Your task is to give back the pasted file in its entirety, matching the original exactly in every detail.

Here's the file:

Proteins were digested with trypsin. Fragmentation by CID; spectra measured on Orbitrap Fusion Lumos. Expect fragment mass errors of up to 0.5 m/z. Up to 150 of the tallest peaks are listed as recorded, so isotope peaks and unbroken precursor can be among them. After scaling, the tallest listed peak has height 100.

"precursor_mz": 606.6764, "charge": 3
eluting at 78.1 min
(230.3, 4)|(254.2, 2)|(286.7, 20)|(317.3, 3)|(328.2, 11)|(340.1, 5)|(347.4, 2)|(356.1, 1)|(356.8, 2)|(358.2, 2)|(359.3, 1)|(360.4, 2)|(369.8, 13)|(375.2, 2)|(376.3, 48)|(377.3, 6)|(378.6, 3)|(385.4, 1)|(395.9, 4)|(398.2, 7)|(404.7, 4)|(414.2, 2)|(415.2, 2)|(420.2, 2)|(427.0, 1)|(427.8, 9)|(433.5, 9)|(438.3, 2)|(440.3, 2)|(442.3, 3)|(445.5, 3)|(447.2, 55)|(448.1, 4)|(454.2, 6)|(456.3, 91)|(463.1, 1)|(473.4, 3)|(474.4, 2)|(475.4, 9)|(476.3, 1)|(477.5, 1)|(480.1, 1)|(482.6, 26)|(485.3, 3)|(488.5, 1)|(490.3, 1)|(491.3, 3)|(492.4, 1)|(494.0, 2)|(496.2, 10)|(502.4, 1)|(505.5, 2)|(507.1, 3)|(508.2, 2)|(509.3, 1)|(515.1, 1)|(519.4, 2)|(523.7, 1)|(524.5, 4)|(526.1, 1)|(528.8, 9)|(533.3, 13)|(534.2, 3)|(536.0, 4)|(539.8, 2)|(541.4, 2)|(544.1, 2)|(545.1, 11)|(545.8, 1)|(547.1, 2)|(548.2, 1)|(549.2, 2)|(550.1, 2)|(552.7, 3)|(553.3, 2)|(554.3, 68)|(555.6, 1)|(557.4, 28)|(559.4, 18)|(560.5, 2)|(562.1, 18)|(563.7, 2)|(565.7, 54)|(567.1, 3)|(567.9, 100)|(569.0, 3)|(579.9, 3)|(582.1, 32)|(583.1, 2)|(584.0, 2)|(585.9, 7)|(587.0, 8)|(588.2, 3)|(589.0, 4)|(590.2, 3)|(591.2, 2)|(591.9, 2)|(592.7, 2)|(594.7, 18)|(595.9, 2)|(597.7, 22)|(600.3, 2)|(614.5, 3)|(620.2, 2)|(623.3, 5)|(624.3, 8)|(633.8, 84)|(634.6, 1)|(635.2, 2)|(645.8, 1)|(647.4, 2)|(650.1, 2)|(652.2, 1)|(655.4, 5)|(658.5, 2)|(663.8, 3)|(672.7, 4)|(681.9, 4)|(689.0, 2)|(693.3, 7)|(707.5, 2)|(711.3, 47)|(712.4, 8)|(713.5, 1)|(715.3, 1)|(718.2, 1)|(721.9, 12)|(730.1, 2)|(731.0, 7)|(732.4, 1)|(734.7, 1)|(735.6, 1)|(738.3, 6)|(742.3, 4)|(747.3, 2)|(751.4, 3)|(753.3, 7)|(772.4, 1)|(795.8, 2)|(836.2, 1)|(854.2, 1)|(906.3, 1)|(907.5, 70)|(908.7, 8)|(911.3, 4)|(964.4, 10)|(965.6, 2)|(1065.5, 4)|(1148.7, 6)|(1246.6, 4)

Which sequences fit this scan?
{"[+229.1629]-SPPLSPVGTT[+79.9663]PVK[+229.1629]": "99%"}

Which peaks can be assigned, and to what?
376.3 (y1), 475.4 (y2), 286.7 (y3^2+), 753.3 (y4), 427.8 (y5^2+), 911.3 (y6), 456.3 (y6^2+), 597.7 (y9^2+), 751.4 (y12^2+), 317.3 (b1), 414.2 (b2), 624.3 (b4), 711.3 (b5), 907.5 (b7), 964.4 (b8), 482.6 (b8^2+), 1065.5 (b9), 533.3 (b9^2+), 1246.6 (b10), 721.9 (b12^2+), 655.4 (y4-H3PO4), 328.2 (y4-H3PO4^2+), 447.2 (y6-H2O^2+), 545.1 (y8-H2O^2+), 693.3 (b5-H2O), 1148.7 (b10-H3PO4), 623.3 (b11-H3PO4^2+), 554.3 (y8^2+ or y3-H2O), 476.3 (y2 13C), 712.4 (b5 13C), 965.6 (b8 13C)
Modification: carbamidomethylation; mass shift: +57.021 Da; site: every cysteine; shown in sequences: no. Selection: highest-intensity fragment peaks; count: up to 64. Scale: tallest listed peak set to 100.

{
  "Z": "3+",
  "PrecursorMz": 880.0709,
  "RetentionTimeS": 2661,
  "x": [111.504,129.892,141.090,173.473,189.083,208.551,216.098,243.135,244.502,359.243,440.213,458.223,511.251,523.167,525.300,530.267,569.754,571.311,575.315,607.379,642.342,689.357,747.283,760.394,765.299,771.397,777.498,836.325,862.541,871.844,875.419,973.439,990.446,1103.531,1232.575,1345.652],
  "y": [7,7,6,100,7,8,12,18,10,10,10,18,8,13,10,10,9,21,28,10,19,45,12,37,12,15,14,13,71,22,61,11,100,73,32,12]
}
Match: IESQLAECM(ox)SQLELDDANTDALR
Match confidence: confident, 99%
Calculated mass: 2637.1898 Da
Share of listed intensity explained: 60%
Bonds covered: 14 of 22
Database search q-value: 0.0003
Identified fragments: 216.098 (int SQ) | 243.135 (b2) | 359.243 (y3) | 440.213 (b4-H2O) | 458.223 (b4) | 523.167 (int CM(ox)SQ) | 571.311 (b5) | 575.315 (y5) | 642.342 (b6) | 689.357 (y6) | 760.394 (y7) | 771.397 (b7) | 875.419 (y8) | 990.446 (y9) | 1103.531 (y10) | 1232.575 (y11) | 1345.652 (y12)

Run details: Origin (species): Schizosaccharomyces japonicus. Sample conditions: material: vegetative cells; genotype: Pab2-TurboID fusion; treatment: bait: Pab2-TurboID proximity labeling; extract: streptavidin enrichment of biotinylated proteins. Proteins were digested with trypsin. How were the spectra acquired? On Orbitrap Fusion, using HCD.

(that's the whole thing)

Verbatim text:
Proteins were digested with trypsin. Fragmentation by CID; spectra measured on Orbitrap Fusion Lumos. Expect fragment mass errors of up to 0.5 m/z. Up to 150 of the tallest peaks are listed as recorded, so isotope peaks and unbroken precursor can be among them. After scaling, the tallest listed peak has height 100.

"precursor_mz": 606.6764, "charge": 3
eluting at 78.1 min
(230.3, 4)|(254.2, 2)|(286.7, 20)|(317.3, 3)|(328.2, 11)|(340.1, 5)|(347.4, 2)|(356.1, 1)|(356.8, 2)|(358.2, 2)|(359.3, 1)|(360.4, 2)|(369.8, 13)|(375.2, 2)|(376.3, 48)|(377.3, 6)|(378.6, 3)|(385.4, 1)|(395.9, 4)|(398.2, 7)|(404.7, 4)|(414.2, 2)|(415.2, 2)|(420.2, 2)|(427.0, 1)|(427.8, 9)|(433.5, 9)|(438.3, 2)|(440.3, 2)|(442.3, 3)|(445.5, 3)|(447.2, 55)|(448.1, 4)|(454.2, 6)|(456.3, 91)|(463.1, 1)|(473.4, 3)|(474.4, 2)|(475.4, 9)|(476.3, 1)|(477.5, 1)|(480.1, 1)|(482.6, 26)|(485.3, 3)|(488.5, 1)|(490.3, 1)|(491.3, 3)|(492.4, 1)|(494.0, 2)|(496.2, 10)|(502.4, 1)|(505.5, 2)|(507.1, 3)|(508.2, 2)|(509.3, 1)|(515.1, 1)|(519.4, 2)|(523.7, 1)|(524.5, 4)|(526.1, 1)|(528.8, 9)|(533.3, 13)|(534.2, 3)|(536.0, 4)|(539.8, 2)|(541.4, 2)|(544.1, 2)|(545.1, 11)|(545.8, 1)|(547.1, 2)|(548.2, 1)|(549.2, 2)|(550.1, 2)|(552.7, 3)|(553.3, 2)|(554.3, 68)|(555.6, 1)|(557.4, 28)|(559.4, 18)|(560.5, 2)|(562.1, 18)|(563.7, 2)|(565.7, 54)|(567.1, 3)|(567.9, 100)|(569.0, 3)|(579.9, 3)|(582.1, 32)|(583.1, 2)|(584.0, 2)|(585.9, 7)|(587.0, 8)|(588.2, 3)|(589.0, 4)|(590.2, 3)|(591.2, 2)|(591.9, 2)|(592.7, 2)|(594.7, 18)|(595.9, 2)|(597.7, 22)|(600.3, 2)|(614.5, 3)|(620.2, 2)|(623.3, 5)|(624.3, 8)|(633.8, 84)|(634.6, 1)|(635.2, 2)|(645.8, 1)|(647.4, 2)|(650.1, 2)|(652.2, 1)|(655.4, 5)|(658.5, 2)|(663.8, 3)|(672.7, 4)|(681.9, 4)|(689.0, 2)|(693.3, 7)|(707.5, 2)|(711.3, 47)|(712.4, 8)|(713.5, 1)|(715.3, 1)|(718.2, 1)|(721.9, 12)|(730.1, 2)|(731.0, 7)|(732.4, 1)|(734.7, 1)|(735.6, 1)|(738.3, 6)|(742.3, 4)|(747.3, 2)|(751.4, 3)|(753.3, 7)|(772.4, 1)|(795.8, 2)|(836.2, 1)|(854.2, 1)|(906.3, 1)|(907.5, 70)|(908.7, 8)|(911.3, 4)|(964.4, 10)|(965.6, 2)|(1065.5, 4)|(1148.7, 6)|(1246.6, 4)

Which sequences fit this scan?
{"[+229.1629]-SPPLSPVGTT[+79.9663]PVK[+229.1629]": "99%"}

Which peaks can be assigned, and to what?
376.3 (y1), 475.4 (y2), 286.7 (y3^2+), 753.3 (y4), 427.8 (y5^2+), 911.3 (y6), 456.3 (y6^2+), 597.7 (y9^2+), 751.4 (y12^2+), 317.3 (b1), 414.2 (b2), 624.3 (b4), 711.3 (b5), 907.5 (b7), 964.4 (b8), 482.6 (b8^2+), 1065.5 (b9), 533.3 (b9^2+), 1246.6 (b10), 721.9 (b12^2+), 655.4 (y4-H3PO4), 328.2 (y4-H3PO4^2+), 447.2 (y6-H2O^2+), 545.1 (y8-H2O^2+), 693.3 (b5-H2O), 1148.7 (b10-H3PO4), 623.3 (b11-H3PO4^2+), 554.3 (y8^2+ or y3-H2O), 476.3 (y2 13C), 712.4 (b5 13C), 965.6 (b8 13C)
Modification: carbamidomethylation; mass shift: +57.021 Da; site: every cysteine; shown in sequences: no. Selection: highest-intensity fragment peaks; count: up to 64. Scale: tallest listed peak set to 100.

{
  "Z": "3+",
  "PrecursorMz": 880.0709,
  "RetentionTimeS": 2661,
  "x": [111.504,129.892,141.090,173.473,189.083,208.551,216.098,243.135,244.502,359.243,440.213,458.223,511.251,523.167,525.300,530.267,569.754,571.311,575.315,607.379,642.342,689.357,747.283,760.394,765.299,771.397,777.498,836.325,862.541,871.844,875.419,973.439,990.446,1103.531,1232.575,1345.652],
  "y": [7,7,6,100,7,8,12,18,10,10,10,18,8,13,10,10,9,21,28,10,19,45,12,37,12,15,14,13,71,22,61,11,100,73,32,12]
}
Match: IESQLAECM(ox)SQLELDDANTDALR
Match confidence: confident, 99%
Calculated mass: 2637.1898 Da
Share of listed intensity explained: 60%
Bonds covered: 14 of 22
Database search q-value: 0.0003
Identified fragments: 216.098 (int SQ) | 243.135 (b2) | 359.243 (y3) | 440.213 (b4-H2O) | 458.223 (b4) | 523.167 (int CM(ox)SQ) | 571.311 (b5) | 575.315 (y5) | 642.342 (b6) | 689.357 (y6) | 760.394 (y7) | 771.397 (b7) | 875.419 (y8) | 990.446 (y9) | 1103.531 (y10) | 1232.575 (y11) | 1345.652 (y12)

Run details: Origin (species): Schizosaccharomyces japonicus. Sample conditions: material: vegetative cells; genotype: Pab2-TurboID fusion; treatment: bait: Pab2-TurboID proximity labeling; extract: streptavidin enrichment of biotinylated proteins. Proteins were digested with trypsin. How were the spectra acquired? On Orbitrap Fusion, using HCD.